It’s been said that everyone has been touched by cancer at some point, many have a friends somebody that was affected. As you get older, it becomes your own friends, your own family, your spouse or yourself that has presented with cancer. Well, I’m 33 and some of the closest women to me have had a breast cancer diagnosis. This post, is about only two of them, Carlene – my step-mother, and Darna – my substitute mother.


Carlene was diagnosed when I was a teenager, my Dad was the one who first felt the lump and after six-months of pressuring her about it – she spoke to her OB/GYN. Yes, this was around the time of year she would do her mammogram so it was convenient. My memories are blurry about this time, but I do know what happened. She did the surgery, removed the breast and accompanying lymph nodes. I remember her going in for the surgery, I remember the non-talking about it, I remember her mom moving in to help out.

Prior to this, the only images I had ever had about cancer were the ones shown on television. Women being incredibly sick, losing their hair, looking gaunt, throwing up constantly and always, dying. In my own quiet way, I fretted about this – I wondered what would happen to our family, how would my brother and sister cope without their mom, how would my dad function without his wife, how could I fix it.

Carlene’s post-op treatment was chemotherapy, but you would never know it. She would come home after, take a nap and be back to the energetic woman we know her to be. No puking, no weight loss, no hair loss. She looked exactly as she did before, behaved as she did before – the difference? Her mom was there and she was chugging vegetable juices like they were oxygen.

Aunty Darna
Aunty Darna

Aunty Darna, was diagnosed 5 years ago. Being a proud and independent woman,  she kept mum about it for a while; however, once she started her post-op treatments, we all knew. Her family and close friends walked with her through it, every step of the way.

I wasn’t worried though, I had at this time met so many survivors that the idea that people could still die from this seemed rare. Truthfully, I grew up with Aunty Darna, she has a will of adamantium and the idea of a life absent of her – impossible. She is a part of the concrete which makes up the foundation of who I am, I needed her to be there for the days in my life like my wedding and first born child.

She juiced, she ate the “right foods” but she had side-effects that I hadn’t seen before. Her skin would be burned from the radiation and chemo, she’d ask for oil to be rubbed into them to help them heal. If you were not in her physical presence, you’d never know she was weak. She continued, with the help of her son Jason and her sister Dorothy, to successfully run her chemical company from home. She refused to just lay there, even when she could.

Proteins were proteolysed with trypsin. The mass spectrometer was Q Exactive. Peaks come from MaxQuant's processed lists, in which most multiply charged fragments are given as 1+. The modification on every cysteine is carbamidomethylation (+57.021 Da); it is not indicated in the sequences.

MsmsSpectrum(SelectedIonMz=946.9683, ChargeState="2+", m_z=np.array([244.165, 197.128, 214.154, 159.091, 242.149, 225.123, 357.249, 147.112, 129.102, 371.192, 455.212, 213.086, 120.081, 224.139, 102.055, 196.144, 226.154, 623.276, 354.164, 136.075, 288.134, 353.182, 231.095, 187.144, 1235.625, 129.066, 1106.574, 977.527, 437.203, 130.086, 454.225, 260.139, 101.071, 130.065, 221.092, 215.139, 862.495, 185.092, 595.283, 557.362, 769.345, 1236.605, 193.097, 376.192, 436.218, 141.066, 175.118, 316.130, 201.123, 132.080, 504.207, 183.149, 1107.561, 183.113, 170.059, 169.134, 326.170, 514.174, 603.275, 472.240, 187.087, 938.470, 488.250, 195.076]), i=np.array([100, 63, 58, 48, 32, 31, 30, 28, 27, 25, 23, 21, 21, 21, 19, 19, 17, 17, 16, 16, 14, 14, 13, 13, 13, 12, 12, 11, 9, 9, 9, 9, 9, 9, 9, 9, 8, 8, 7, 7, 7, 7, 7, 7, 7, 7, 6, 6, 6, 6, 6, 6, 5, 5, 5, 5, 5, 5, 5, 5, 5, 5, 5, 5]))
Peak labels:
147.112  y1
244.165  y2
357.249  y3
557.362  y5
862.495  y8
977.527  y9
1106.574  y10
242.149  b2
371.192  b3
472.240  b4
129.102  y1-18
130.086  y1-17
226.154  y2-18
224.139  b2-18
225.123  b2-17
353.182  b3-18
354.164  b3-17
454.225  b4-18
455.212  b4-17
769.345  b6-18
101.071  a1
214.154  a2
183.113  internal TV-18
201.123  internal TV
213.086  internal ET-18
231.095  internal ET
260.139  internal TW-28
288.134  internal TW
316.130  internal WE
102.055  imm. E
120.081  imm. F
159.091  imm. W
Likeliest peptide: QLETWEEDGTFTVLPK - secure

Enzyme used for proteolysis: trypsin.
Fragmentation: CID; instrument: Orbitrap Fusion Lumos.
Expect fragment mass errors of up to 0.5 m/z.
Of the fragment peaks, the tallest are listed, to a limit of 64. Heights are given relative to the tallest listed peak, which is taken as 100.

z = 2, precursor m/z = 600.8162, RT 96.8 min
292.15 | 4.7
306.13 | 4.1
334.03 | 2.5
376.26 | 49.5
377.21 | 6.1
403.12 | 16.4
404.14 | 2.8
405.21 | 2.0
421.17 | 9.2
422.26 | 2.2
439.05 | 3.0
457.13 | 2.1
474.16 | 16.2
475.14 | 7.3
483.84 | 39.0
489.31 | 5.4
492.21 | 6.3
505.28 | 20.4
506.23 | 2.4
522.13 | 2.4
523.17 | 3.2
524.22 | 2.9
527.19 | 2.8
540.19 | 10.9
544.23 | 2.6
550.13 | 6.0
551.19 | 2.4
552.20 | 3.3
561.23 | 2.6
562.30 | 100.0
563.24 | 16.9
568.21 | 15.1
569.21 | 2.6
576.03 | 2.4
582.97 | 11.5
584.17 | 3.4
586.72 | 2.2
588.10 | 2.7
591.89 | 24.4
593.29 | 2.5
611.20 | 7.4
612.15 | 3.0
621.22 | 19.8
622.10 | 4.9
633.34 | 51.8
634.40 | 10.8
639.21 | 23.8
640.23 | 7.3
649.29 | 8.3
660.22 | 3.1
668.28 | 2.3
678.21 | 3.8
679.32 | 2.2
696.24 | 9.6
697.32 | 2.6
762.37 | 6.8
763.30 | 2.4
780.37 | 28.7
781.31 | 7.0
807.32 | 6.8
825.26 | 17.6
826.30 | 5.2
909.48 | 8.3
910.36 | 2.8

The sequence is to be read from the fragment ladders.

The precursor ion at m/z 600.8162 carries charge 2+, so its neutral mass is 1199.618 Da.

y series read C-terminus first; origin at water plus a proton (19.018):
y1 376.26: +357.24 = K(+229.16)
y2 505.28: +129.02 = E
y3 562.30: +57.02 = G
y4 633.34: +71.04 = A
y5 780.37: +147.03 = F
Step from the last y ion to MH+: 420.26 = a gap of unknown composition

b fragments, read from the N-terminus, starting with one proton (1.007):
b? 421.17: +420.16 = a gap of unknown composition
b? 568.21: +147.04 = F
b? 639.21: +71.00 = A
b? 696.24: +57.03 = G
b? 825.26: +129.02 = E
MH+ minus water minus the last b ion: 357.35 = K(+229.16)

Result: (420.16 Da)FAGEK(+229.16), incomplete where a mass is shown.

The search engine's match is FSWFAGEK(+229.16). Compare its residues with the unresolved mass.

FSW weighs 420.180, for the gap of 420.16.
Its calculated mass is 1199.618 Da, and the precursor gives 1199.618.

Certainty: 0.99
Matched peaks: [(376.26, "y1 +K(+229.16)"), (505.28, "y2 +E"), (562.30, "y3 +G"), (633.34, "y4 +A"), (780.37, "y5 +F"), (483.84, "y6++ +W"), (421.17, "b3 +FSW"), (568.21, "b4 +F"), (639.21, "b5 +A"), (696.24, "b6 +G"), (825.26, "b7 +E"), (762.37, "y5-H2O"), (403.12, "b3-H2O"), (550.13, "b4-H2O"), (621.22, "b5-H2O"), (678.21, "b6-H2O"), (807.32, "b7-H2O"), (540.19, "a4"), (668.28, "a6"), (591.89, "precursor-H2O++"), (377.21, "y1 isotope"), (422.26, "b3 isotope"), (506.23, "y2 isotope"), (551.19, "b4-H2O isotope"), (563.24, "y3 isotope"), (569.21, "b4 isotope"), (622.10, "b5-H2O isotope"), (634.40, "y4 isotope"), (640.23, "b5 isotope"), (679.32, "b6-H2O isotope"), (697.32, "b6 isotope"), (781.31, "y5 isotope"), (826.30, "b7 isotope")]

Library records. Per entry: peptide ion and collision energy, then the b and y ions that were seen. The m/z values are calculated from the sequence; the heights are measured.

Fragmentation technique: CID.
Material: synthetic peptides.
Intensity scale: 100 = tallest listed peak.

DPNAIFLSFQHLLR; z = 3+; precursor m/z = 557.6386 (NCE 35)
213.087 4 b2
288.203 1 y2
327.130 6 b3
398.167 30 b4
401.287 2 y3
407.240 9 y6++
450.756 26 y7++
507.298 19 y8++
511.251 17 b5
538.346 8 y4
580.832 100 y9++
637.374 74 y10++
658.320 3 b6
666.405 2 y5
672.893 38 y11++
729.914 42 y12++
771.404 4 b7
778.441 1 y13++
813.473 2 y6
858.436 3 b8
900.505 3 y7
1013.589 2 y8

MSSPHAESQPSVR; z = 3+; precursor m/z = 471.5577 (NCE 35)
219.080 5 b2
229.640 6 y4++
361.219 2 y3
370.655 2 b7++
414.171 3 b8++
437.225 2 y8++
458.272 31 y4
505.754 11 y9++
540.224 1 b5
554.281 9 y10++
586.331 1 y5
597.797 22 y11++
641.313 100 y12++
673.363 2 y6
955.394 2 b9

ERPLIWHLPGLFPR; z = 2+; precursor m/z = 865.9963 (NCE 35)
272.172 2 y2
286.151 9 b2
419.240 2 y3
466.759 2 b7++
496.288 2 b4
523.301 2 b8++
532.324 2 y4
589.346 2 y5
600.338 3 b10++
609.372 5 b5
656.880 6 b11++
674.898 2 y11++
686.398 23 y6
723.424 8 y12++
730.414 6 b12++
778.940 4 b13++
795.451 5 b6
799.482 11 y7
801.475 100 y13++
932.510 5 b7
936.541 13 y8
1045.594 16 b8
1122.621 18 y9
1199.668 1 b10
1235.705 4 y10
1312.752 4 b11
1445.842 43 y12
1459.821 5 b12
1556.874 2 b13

Both these amazing women recovered from their encounters with Breast cancer, with their hearts and bodies as intact as possible.

Two years after we were told everything was good, all screens indicate recovery and a healthy body, Aunty Darna was diagnosed with Stage 4 Cancer.  Even with the odds against her, she decided to fight, and fight she did. She did treatments, she ate freshly picked sour sop, she went to great lengths to make sure she got the best treatment available. She was up and down for a while, and before our very eyes, she shrank, she became smaller, weaker, more frail as the days passed by.

It was difficult to see her after a while. It was not because of her physical and medical condition, but because it was like ripping out my own heart to see her as a shadow of the woman I admired so much I often called her Mommy. To know that the once commanding voice that could make CEO’s and Government Officials pay attention could now barely whisper was more than my heart could bear. I sat quietly at home, asked my parents to visit her, prayed and asked God to comfort her, to ease her pain, to hold her. The day came, she died, I went to a corner of the field and cried.

At her funeral, I sat in the back of the church and forced a stoic expression, made every effort to remain calm – I wanted to think of anything else, be anywhere else than there. It worked, right up to the burial grounds. I walked away from the funeral as the tears flowed uncontrollably and returned only after regaining composure. In that place we were all one. Broken because cancer had claimed someone we loved so much. Torn by the way cancer ravaged her being. We mourned together and apart.

Though I have friends and friends with mothers, aunts, sisters, grandmothers who have gone through this fire, these two women have shaped my view of cancer in the most intimate way I can imagine without having it myself. So when there is a 5K or walk-a-thon or a fundraiser of any sort for cancer, and I participate, I do it in honor of them.

They made it real for me, who makes it real for you?